SAN FRANCISCO (Reuters) - Nevada Governor Brian Sandoval on Tuesday defended his state against a report that a Las Vegas psychiatric hospital improperly sent hundreds of discharged patients by bus to California and other states, a practice known as patient dumping.
The Republican governor acknowledged that the state-run Rawson-Neal Psychiatric Hospital improperly discharged at least one mentally ill man but said a new discharge policy put in place in recent weeks would prevent future missteps.
A state investigation led to disciplinary action against two employees, health officials said.
The Nevada governor's comments came a day after San Francisco's city attorney said he had opened an investigation into reports by the Sacramento Bee that Rawson-Neal gave bus tickets to as many as 1,500 patients without adequate provisions for food, medication, housing or medical treatment in a practice dating back to July 2008.
Sandoval said in a statement that when he learned in early March that in at least one instance "discharge policies and procedures were not followed" at the hospital, his administration began an inquiry.
"Let me be clear, improperly discharging one patient is one patient too many," Sandoval said. "I take the concerns regarding Rawson-Neal Psychiatric Hospital very seriously, and it is not the policy of the state of Nevada to engage in ‘patient dumping' as (has) been alleged."
San Francisco City Attorney Dennis Herrera said he welcomed the governor's measures to stop patient dumping, but that his office's probe would continue.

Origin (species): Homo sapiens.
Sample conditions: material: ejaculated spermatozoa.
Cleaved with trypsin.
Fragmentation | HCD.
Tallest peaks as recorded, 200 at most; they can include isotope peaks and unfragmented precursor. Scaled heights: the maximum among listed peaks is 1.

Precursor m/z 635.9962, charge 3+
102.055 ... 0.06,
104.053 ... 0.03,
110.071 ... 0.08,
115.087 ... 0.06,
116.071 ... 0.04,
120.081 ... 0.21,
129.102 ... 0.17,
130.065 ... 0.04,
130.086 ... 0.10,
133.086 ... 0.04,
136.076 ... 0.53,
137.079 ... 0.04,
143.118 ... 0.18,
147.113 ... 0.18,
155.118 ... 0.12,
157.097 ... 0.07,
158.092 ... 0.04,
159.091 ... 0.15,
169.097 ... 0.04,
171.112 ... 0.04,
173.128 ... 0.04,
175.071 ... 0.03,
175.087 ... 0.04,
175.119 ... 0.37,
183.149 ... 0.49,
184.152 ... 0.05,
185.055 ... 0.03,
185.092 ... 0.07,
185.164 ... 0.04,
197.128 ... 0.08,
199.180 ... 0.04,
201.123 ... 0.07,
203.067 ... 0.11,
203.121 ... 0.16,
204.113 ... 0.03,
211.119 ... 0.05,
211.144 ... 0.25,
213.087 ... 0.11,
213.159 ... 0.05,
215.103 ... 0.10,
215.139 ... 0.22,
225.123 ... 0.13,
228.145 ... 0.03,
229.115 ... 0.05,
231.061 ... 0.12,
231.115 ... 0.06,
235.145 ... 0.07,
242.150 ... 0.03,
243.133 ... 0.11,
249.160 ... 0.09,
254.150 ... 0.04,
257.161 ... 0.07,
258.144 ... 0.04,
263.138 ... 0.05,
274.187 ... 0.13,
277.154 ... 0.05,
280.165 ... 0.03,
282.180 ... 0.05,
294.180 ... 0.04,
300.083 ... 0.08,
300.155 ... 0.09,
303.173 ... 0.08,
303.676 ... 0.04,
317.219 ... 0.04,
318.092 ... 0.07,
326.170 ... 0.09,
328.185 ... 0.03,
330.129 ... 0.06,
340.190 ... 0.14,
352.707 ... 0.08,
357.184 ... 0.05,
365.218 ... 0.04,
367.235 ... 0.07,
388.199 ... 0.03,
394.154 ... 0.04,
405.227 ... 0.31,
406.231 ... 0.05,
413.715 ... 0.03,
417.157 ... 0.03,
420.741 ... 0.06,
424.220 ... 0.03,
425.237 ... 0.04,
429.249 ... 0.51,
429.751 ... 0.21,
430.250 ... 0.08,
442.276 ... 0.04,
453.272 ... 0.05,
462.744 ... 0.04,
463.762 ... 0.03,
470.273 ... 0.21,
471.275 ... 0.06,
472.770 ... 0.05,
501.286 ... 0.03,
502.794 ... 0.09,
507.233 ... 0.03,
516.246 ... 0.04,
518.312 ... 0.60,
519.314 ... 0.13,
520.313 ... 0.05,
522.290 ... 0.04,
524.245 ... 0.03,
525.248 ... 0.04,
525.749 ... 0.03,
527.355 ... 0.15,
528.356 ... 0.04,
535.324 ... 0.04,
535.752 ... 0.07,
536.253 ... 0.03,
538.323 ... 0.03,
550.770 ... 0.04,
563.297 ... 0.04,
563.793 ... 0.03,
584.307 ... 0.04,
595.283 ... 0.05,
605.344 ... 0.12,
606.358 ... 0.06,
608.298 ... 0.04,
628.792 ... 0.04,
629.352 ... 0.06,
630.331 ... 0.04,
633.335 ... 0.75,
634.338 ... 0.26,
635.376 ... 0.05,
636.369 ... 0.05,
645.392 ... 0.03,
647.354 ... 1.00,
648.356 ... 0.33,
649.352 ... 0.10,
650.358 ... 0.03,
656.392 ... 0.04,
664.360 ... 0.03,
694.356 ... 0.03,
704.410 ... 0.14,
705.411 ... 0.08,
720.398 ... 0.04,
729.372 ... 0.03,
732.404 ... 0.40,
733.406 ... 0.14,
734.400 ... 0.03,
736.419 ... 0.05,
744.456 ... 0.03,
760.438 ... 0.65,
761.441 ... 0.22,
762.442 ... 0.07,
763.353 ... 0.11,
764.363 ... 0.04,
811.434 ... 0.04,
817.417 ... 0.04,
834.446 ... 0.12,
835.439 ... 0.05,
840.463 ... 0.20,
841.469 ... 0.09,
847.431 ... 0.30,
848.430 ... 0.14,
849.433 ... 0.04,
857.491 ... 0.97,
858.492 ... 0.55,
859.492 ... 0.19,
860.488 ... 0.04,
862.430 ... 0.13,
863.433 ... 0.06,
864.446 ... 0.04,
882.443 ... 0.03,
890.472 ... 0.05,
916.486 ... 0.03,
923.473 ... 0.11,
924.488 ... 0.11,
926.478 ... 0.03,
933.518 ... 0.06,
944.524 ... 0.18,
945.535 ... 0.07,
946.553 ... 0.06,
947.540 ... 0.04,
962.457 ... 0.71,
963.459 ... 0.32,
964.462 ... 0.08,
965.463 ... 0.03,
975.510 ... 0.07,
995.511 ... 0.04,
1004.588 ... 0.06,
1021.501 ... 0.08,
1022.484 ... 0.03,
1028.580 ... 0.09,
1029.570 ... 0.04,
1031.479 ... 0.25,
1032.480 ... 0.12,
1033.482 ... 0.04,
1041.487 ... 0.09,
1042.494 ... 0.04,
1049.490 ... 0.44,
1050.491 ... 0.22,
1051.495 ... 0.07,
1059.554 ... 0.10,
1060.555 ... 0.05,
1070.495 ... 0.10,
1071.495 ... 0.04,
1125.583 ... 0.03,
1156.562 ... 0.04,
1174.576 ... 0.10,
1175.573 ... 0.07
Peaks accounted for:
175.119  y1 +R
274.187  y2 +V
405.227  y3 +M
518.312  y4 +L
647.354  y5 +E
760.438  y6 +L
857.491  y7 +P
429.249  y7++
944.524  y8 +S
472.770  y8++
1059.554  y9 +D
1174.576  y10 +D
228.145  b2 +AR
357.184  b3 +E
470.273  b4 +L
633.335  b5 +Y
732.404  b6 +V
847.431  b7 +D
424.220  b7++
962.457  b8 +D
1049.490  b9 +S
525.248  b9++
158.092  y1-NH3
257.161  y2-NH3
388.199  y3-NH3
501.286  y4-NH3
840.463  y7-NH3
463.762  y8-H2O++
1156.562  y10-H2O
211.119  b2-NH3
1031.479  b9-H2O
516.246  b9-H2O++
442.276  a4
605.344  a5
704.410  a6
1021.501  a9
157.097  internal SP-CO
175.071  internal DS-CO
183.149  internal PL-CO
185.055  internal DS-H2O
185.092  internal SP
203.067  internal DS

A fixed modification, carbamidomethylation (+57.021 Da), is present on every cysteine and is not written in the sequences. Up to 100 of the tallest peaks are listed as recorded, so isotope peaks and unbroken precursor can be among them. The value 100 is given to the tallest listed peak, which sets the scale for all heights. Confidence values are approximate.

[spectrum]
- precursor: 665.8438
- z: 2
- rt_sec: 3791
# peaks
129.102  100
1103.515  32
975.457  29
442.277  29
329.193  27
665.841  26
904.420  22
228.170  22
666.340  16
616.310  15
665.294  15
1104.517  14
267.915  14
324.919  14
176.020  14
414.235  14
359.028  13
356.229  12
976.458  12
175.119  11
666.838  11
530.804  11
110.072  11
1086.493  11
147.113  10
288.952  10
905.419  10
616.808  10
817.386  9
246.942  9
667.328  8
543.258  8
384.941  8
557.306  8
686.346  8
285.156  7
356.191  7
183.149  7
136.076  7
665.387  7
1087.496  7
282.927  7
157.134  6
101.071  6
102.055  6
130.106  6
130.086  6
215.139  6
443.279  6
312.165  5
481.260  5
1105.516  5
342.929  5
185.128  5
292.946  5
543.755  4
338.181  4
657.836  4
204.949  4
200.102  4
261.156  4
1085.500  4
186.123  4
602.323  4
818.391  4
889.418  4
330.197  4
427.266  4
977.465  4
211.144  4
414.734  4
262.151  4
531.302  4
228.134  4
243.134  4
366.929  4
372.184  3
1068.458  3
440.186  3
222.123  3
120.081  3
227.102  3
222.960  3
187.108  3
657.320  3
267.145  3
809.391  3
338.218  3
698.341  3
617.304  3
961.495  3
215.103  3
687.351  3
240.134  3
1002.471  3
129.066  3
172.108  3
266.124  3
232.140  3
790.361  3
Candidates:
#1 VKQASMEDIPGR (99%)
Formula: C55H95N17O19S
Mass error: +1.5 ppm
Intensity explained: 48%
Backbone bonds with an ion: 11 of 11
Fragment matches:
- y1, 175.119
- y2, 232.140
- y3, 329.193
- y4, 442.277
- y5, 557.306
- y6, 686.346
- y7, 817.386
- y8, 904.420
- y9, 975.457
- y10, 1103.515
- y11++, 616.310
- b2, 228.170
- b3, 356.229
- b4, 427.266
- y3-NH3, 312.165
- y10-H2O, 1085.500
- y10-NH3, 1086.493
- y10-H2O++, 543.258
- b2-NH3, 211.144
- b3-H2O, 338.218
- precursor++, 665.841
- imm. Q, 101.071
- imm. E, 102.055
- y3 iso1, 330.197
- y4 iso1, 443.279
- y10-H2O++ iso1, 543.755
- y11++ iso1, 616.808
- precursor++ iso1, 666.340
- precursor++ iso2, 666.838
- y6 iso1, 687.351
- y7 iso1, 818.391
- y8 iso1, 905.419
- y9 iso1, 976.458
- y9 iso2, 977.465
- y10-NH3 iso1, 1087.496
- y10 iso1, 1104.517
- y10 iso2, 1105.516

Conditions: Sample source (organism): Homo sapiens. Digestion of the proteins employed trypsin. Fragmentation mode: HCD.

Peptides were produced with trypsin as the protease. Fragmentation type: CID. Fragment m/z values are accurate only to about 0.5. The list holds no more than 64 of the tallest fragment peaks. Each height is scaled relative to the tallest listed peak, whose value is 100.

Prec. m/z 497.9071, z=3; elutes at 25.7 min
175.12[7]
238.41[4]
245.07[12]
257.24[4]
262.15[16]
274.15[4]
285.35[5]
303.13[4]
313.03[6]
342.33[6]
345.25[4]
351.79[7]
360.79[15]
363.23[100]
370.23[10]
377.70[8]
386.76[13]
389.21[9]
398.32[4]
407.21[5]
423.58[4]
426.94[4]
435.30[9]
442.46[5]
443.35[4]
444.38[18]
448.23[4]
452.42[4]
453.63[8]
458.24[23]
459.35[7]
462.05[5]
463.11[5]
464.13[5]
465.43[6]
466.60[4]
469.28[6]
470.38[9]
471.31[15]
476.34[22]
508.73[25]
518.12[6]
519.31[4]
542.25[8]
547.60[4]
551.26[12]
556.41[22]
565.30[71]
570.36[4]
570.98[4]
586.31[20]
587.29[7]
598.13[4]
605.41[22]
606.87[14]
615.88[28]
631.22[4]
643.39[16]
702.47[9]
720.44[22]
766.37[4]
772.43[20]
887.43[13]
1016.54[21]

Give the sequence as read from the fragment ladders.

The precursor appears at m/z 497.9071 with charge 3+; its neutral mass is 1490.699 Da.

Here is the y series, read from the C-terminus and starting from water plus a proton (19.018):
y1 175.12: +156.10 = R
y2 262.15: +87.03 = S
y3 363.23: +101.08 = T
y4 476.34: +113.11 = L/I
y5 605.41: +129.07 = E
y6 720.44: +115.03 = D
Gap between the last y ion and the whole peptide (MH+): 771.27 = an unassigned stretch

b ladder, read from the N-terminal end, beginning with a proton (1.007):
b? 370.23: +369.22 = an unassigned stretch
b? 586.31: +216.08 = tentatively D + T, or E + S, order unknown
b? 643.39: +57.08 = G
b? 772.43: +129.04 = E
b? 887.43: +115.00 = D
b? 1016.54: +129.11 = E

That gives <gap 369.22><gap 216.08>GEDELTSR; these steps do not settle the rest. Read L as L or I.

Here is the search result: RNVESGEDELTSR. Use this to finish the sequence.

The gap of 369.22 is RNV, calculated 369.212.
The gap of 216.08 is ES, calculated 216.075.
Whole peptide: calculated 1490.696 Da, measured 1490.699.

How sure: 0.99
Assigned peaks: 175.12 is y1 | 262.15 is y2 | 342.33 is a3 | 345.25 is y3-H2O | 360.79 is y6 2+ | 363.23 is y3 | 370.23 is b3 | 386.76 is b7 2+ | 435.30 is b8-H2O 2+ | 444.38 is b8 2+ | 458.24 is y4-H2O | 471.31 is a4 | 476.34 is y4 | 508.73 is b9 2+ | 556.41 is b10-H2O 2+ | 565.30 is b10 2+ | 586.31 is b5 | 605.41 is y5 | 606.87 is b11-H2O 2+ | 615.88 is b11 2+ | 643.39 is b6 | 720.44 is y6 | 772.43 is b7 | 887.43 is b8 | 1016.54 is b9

"Nothing changes my intention to pursue all legal options against the state of Nevada," Herrera said.
Herrera has asked Nevada for public records relating to what the Sacramento Bee investigative series reported.
An ongoing investigation by the hospital has so far found only four or five of its discharges were made in violation of hospital policy, said Mary Woods, a Nevada health and human services spokeswoman.
Nevada State Health Officer Dr. Tracey Green denied the state dumps patients. "We do not practice, nor do we support, patient dumping," she said.
San Francisco health director Barbara Garcia said outreach workers in the past year identified two psychiatric patients who arrived in the city on buses after being discharged from Rawson-Neal with neither relatives nor treatment plans awaiting them in San Francisco.
The U.S. Centers for Medicare and Medicaid Services is investigating the procedures at Rawson-Neal, and the Nevada Bureau of Health Care Quality and Compliance recently completed a probe, Woods said.
Built at a cost of $35.5 million, Rawson-Neal opened in 2006 with 190 beds.
Editing by Alex Dobuzinskis and Lisa Shumaker